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Schwab v. Zahradnik

Court of Appeals of Iowa

July 24, 2019

SHERYL SCHWAB, Plaintiff-Appellant,
v.
JENNIFER ZAHRADNIK, Defendant-Appellee.

          Appeal from the Iowa District Court for Benton County, Lars G. Anderson, Judge.

         A claimant appeals the district court rulings dismissing her claims of legal malpractice.

          Peter C. Riley of Tom Riley Law Firm, P.L.C., Cedar Rapids, for appellant.

          Gregory M. Lederer and Shannon M. Powers of Lederer Weston Craig PLC, Cedar Rapids, for appellee.

          Heard by Vaitheswaran, P.J., and Tabor and Bower, JJ.

          BOWER, JUDGE.

         Sheryl Schwab appeals the district court's grant of summary judgment in her legal malpractice action against her dissolution attorney, Jennifer Zahradnik. Schwab claims Zahradnik provided negligent legal representation by failing to preserve her rights to her ex-spouse's potential medical-malpractice claim, her right to file a loss-of-consortium claim, and a right to reimbursement for insurance premiums paid during the dissolution. We find Schwab had no right to her ex-spouse's post-dissolution personal-injury settlement. We also find any claims she might have had accrued at the time of the dissolution decree and have expired under the statute of limitations. We affirm the district court's grant of summary judgment in favor of Zahradnik.

         I. Background Facts & Proceedings

         In September 2008, Schwab filed a petition to dissolve her marriage with Dennis Musel. Zahradnik represented Schwab in the proceedings. Prior to completion of the dissolution proceedings, Musel sustained injuries during surgery which led to Musel's partial paralysis. On June 16, 2009, Musel's attorney sent a letter to Zahradnik indicating Musel was contemplating a medical malpractice action and would reimburse Schwab for insurance premiums paid during the dissolution but would not agree to Schwab receiving any of the settlement proceeds.

         Schwab and Musel submitted a stipulated dissolution decree, which was approved by the court on July 8, 2009. Schwab knew of Musel's potential medical-malpractice claim at the time the decree was entered, though Musel had told her he was not intending to bring a claim. The dissolution decree did not preserve any claim Schwab might assert to Musel's potential malpractice action, preserve her own potential loss-of-consortium claim, or preserve a right to reimbursement for the insurance premiums.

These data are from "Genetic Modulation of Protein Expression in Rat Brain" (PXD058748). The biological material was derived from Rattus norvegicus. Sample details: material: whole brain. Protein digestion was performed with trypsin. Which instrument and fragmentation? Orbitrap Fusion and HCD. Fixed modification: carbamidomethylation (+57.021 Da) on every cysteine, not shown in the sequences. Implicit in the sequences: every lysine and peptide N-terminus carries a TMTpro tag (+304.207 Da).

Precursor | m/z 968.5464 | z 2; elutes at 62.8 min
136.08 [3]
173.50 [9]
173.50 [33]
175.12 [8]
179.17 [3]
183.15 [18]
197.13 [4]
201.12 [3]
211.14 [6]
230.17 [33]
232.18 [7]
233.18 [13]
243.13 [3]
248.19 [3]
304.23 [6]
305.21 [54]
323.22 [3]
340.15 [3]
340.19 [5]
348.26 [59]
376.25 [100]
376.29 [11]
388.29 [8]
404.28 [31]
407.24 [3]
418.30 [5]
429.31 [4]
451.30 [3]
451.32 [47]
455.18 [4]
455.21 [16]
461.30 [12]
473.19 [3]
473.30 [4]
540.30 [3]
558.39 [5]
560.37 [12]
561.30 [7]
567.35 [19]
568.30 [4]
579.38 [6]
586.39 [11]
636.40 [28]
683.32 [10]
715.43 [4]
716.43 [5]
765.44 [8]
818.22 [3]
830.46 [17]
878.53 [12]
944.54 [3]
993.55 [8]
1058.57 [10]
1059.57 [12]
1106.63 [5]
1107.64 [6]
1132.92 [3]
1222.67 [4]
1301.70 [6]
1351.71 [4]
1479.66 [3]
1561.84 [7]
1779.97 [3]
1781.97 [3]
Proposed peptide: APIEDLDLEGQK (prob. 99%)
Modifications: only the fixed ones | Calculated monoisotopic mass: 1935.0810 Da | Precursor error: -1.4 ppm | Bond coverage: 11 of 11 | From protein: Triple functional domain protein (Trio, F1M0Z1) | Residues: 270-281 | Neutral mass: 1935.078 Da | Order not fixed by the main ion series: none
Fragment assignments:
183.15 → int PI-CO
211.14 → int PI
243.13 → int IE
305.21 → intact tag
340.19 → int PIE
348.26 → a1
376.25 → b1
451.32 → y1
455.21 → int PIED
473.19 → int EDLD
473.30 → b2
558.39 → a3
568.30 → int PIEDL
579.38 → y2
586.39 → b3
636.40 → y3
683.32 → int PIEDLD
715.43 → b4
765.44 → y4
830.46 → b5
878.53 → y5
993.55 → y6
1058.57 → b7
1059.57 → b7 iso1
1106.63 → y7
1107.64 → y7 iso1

Musel filed his medical-malpractice claim in March 2012 and settled in November 2013. Schwab learned of the settlement through an article in the newspaper and then requested her dissolution file from Zahradnik.

         On January 5, 2017, Schwab filed a legal malpractice petition against Zahradnik. Schwab made three negligent representation claims against Zahradnik: failure to preserve Schwab's right to make a claim against Musel's medical-malpractice action and failure to preserve a loss-of-consortium claim; failure to preserve Schwab's right to reimbursement of insurance premiums; and failure to inform Schwab of Musel's intent to file a claim and her related rights. Schwab also brought a breach-of-contract claim against Zahradnik, alleging Zahradnik had failed to inform Schwab of Musel's potential medical-malpractice claim and failed to preserve her rights in the dissolution decree. Zahradnik's answer included two affirmative defenses: Schwab's legal-malpractice claim was time-barred by the statute of limitations and Schwab was a proximate cause of her own damages.

         In February 2018, Zahradnik filed a motion for summary judgment based on the statute-of-limitations defense; Schwab resisted. The district court denied summary judgment on March 30. On April 20, the court amended its ruling and granted Zahradnik summary judgment as to any allegations concerning loss of consortium, finding Schwab held such rights independent of Musel's medical-malpractice claim and any loss of consortium occurred during Schwab and Musel's marriage. Because her loss-of-consortium claim accrued during the marriage and was lost with the decree in 2009, it was time barred by the statute of limitations. The remaining negligence and contract claims on Zahradnik's failure to preserve Schwab's right to make a claim against Musel's medical-malpractice recovery and her right to reimbursement of insurance premiums remained set for trial.

         On April 23, in a pretrial colloquy, Schwab indicated she was not pursuing the legal malpractice as a breach-of-contract claim.[1] The court revisited the summary judgment motion and granted summary judgment in favor of Zahradnik on the negligence claim. Schwab filed an Iowa Rule of Civil ...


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